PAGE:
FAQ

FREQUENTLY ASKED QUESTIONS

1. How easy is it to use ODM+?
The majority of new ODM+ users find the product easy to handle, place and manipulate the probes. Evidence suggests it takes up to 12 probe insertions to become competent, The manufacturer’s surveillance reports show that in more than 90% of cases, it takes less than two minutes to get a first good signal. In a typical major operation, of 3-4 hours duration, the total time spent interfacing with the monitor and probe is between three and four minutes. Calibration of the arterial CO takes approximately 10 seconds and is done simply at a button press.

2. Does ODM+ lead to excessive or inadequate fluid?
​Neither is correct and ODM+ delivers the optimal amount of fluid to each patient – not too much and not too little.
Set fluid regimes are also incorrect. Individualised Doppler guided fluid management tailors the amount of fluid to the individual patient at any given time under various anaesthetic or sedation strategies. The goal is to ensure the patient receives the correct volume of intravascular fluids at the correct time. The final decision to give fluid or drugs based on ODM+ parameters lies with the clinician and should take into consideration the current clinical situation and any underlying comorbidities.

3. Is the ODM+ safe?
ODM+ has been used in over 400,000 patients worldwide. To date, there have been no serious adverse events associated with ODM+. In all, eight potential adverse incidents have been reported, however after investigation none of the eight were attributed to ODM+ use. The manufacturer’s instructions for use lists the contraindications. In summary, particular care should be taken in patients known to have existing oesophageal disease or injury or where multiple devices are placed in the oesophagus at the same time.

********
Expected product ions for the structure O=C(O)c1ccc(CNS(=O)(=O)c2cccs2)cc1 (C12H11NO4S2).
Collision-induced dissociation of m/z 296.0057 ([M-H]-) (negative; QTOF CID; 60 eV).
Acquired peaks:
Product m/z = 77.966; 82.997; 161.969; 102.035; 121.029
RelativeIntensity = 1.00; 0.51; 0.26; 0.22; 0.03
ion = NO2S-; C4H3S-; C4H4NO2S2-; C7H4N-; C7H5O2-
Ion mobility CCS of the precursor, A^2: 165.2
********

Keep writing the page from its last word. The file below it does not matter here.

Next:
4. Can ODM+ be used in paediatrics?
Yes in most countries, but contact your Deltex Medical representative for further information. There are dedicated paediatric probes available (KDP), suitable for children of 2.5kg and above. A paediatric specific nomogram is integrated into the ODM+ monitors. The adult nomogram should not be used for children.

5. Are the probes reusable?
Not between patients, but probes can be reused for the same patient within the time frame of the probe. The DPn and I2n range of probes are all single patient use and are labelled accordingly.

6. Can ODM+ be used in awake patients?
The I2n range of probes are designed to be placed in unconscious patients (both anaesthetized and sedated) and then left in position after they wake up, providing the option to conduct post-operative fluid optimization. Experienced users also find these probes are well tolerated by fully conscious or lightly sedated patients. However, patients who are likely to attempt to dislodge other invasive devices, may also try to remove the ODM+ probe.
If an arterial line has been calibrated against the Doppler flow, a calibration period continues for monitoring in an awake stable situation.